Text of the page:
At just 20 weeks pregnant, first-time parents Bea and Paul were faced with the terrifying news that something was not right with their baby’s heart. A routine ultrasound had revealed the four chambers of their growing baby’s heart could not be seen.
It was then that the couple first met Yves d’Udekem, a cardiac surgeon at The Royal Children’s Hospital (RCH) who would later operate on their two-day-old daughter’s heart, and touch their lives so profoundly that he would inspire the name of their little girl.
“Immediately we went to The Royal Women’s Hospital and found out there that our baby had complex heart issues, but it was too early to know exactly what is was,” Bea said.
“We we’re referred to the RCH, where we met Yves, and he sat us down and did a drawing of the baby’s heart to show us what he thought might be wrong. We still have that drawing more than nine years later.”
Weeks went by before their baby girl arrived by emergency caesarean on a Sunday afternoon in winter. As quickly as she came into the world, she was whisked away down the road to the specialist care of the RCH.
Two days later, she had her first cardiac surgery, under the watchful eyes and world-class skills of the RCH cardiac team.
“It was a horrible day. But after about nine hours we got a call to say the surgery had been successful, and we would be able to see her the next day in the Paediatric Intensive Care Unit,” Bea remembers.
“We met Yves again and he told us he’d gone for broke.”
Baby Tomlin, as she was affectionately known in the early days, was diagnosed with transposition of the great arteries, hypoplastic arch and ventricular septal defect (VSD).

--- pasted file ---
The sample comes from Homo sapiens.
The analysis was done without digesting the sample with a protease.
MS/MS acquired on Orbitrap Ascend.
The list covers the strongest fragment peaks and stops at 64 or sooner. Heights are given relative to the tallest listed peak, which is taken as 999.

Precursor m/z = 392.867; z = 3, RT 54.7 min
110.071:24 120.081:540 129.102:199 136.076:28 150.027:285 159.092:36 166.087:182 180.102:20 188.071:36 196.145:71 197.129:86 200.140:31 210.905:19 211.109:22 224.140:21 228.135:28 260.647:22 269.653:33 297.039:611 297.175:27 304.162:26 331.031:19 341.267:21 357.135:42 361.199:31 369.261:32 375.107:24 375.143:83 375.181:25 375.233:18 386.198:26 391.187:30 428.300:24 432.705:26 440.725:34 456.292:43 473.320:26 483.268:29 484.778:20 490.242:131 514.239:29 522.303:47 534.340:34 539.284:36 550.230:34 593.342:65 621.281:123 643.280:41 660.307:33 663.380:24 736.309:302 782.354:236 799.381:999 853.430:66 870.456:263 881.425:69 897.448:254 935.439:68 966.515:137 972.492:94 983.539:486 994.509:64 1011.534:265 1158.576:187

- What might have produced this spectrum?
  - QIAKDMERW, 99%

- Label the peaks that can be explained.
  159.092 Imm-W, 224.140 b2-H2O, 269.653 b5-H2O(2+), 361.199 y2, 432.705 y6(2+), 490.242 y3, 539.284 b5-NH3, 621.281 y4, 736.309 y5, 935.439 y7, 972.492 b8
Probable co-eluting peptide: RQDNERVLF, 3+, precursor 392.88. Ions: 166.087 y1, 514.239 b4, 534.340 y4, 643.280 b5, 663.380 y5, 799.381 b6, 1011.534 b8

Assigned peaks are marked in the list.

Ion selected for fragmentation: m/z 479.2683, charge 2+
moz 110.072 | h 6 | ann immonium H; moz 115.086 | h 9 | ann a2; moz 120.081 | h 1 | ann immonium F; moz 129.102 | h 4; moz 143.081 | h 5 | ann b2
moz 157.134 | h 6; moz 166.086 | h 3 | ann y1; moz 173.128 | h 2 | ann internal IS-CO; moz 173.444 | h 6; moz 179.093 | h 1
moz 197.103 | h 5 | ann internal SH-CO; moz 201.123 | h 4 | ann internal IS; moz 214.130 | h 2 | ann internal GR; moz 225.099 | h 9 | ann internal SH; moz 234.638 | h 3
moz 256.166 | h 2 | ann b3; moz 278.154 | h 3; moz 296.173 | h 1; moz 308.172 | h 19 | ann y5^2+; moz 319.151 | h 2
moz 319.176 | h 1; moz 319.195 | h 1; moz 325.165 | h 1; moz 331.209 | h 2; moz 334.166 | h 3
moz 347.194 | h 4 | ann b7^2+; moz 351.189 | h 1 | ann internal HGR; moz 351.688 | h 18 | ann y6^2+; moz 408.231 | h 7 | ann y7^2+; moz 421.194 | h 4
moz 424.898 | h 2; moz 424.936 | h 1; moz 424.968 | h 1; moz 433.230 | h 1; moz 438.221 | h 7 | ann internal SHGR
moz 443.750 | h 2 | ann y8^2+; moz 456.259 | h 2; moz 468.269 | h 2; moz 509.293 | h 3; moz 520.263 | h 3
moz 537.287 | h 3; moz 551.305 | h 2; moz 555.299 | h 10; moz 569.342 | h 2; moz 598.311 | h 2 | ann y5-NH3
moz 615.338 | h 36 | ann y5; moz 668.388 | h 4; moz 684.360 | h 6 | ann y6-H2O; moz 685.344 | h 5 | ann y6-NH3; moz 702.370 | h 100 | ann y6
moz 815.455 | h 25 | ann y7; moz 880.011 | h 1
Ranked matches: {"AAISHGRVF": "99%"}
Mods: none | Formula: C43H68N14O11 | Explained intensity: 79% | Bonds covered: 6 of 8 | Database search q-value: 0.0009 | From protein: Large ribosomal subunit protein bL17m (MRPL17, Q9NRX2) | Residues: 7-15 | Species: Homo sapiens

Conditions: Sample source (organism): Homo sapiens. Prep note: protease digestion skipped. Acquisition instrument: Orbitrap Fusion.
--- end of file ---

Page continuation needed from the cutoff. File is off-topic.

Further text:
She would need another surgery at one-year-old, and more throughout her life as she grows.
“She started her recovery and like many cardiac kids when they are so little, we had some setbacks along the way,” Bea said.
But as the days passed, as Baby Tomlin grew stronger and the fears they had experienced in the first few days of her life settled, Bea and Paul knew they had to decide on a name.
“Since I was seven-years-old and long before Beyoncé, I had wanted to name a daughter, Blue. But before her arrival, it was explained to us that she would be known as a ‘blue baby’ because of her heart condition. We knew then we couldn’t name her Blue, but we didn’t have another name in mind,” Bea said.
“The nurses we’re asking what you will call her, but we we’re exhausted, adrenaline rushing and running on empty and we were trying to find other names.”
“Eventually, we got onto the topic of cardiac surgeons and the amazing work they can do, and that’s when we thought what about Yve for a name.”
That was it, Baby Tomlin would be named Yve and the nurses caring for her would be some of the first to know.
“It turns out the nurses were running a sweep on what name we would choose, none had picked Yve but they took great delight and made a sign with her name on it and hung it above her crib,” Bea said.
“Apparently Yves blushed when he heard about little Yve’s name!”
Fast forward many years and a curious six-year-old Yve was desperate to meet the man who saved her life. In her school uniform, she waited patiently with her mum at the RCH and her wish came true.
“I didn’t know what he looked like and I really wanted to see him, but mum told me we might not be able to meet him because he might be in an operation,” Yve said.
“It was fun to meet him, we took a picture together and I asked him quite a lot of questions. I asked about the surgery and some other questions about hearts, and he showed me everything on my heart model.”
Yve is now a happy, healthy and thriving nine-year-old. She enjoys swimming, going on bike rides, playing with her lego collection, and would like to be a teacher when she grows up.